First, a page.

Ever since I read this review of Larger Than Life Lara by Dandi Daley Mackall at A Year of Reading, I have been scouring the library for a copy of the book. Unfortunately, someone loved the book as much as I did and held on to it for themselves. All I can hope was that the someone was a preteen learning more about themselves and the students around them.
It is well known that teenagers can be cruel. But did you know that preteens, say those aged 4th to 6th grade, can be just as cruel and often don't even originally know what they are doing is bullying? I see this scenario day in and day out. Fifth grade boys and girls who are so wrapped up in their own world, that they do not even stop for a moment to think the thoughts they are thinking and or saying may be considered cruel and unusual punishment to others around them.
In an unconventional way, Mackall uses her main character, Laney Grafton, as a first person narrator who not only tells us the heart wrenching story of the new classmate Lara Phelps but also explains the elements of writing a good story at the same time. As the story begins, Lara has arrived at the school and the students are stunned because she is so different from them. So different as in weighing 300 or so pounds. The story follows the relentless teasing of the classmates on Lara. (Dubbed Larger than Life Lara) It continues through the whole story to the point where you think there will be no ending.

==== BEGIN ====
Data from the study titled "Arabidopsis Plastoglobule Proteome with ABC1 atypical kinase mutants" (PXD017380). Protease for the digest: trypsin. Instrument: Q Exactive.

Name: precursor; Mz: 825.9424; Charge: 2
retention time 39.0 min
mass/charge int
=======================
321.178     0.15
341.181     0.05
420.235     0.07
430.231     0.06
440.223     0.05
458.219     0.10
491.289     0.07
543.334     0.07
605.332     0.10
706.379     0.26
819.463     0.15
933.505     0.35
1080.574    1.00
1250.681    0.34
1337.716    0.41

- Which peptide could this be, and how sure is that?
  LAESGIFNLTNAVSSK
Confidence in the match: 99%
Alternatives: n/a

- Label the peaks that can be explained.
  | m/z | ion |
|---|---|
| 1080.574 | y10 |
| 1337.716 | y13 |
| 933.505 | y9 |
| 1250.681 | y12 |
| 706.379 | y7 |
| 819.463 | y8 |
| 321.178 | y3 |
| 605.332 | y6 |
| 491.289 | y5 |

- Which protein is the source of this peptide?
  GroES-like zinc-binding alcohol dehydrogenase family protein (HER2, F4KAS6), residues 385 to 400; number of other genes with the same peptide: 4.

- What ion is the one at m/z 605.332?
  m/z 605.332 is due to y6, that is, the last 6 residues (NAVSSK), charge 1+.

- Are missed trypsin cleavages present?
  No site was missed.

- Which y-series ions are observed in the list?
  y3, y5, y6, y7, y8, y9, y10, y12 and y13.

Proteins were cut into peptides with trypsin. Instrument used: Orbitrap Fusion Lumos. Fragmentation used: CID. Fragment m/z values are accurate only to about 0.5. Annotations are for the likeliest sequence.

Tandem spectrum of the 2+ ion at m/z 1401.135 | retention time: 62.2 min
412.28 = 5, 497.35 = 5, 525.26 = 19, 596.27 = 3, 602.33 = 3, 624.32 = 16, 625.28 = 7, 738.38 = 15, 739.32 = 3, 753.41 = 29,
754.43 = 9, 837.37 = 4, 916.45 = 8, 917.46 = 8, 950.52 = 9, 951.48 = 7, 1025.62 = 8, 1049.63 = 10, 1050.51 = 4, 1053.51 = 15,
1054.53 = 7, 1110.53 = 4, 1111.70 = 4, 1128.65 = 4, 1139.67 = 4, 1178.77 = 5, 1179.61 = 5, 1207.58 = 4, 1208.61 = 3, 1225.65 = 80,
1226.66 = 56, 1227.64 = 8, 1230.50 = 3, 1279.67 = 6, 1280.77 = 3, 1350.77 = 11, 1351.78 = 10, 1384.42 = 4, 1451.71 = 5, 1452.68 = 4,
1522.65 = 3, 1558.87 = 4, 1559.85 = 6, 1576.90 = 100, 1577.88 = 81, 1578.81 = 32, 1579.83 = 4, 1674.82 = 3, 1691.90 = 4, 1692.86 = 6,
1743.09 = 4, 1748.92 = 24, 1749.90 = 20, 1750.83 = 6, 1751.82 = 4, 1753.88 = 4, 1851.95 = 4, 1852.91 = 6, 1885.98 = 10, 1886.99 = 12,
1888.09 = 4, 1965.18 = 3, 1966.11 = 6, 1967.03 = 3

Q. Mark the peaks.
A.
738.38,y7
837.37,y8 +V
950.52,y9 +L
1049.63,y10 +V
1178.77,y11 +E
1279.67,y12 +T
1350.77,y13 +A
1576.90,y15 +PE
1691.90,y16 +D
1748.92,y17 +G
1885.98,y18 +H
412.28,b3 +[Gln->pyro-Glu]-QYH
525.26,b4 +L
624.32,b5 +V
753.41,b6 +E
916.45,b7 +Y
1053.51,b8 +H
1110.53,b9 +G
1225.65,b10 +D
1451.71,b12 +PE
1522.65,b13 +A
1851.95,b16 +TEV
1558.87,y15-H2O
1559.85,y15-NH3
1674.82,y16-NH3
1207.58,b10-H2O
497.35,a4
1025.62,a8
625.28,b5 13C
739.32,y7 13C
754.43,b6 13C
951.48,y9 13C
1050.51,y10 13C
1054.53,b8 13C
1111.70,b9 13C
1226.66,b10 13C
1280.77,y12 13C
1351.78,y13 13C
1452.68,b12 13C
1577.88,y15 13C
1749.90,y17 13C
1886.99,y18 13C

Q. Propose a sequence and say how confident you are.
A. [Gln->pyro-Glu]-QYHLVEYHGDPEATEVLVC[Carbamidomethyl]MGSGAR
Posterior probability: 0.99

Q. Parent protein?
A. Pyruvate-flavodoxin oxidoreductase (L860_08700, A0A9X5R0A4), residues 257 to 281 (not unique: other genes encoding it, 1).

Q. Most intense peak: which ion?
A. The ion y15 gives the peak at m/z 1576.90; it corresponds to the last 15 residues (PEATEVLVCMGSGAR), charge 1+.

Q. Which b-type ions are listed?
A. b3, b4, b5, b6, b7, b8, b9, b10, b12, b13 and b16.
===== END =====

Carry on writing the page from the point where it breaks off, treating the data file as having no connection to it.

The story shows the true nature of the preteen with all its warts, but also all its heart as well. I wept uncontrollably because I have seen this scenario play out so many times in so many different ways. I do not have children of my own, but if I ever do, I hope I can raise them with enough tolerance and dignity to realize everyone is a shining star in some way. We all just need to decide how we are going to help one another let that star shine.
My Breakfast Platter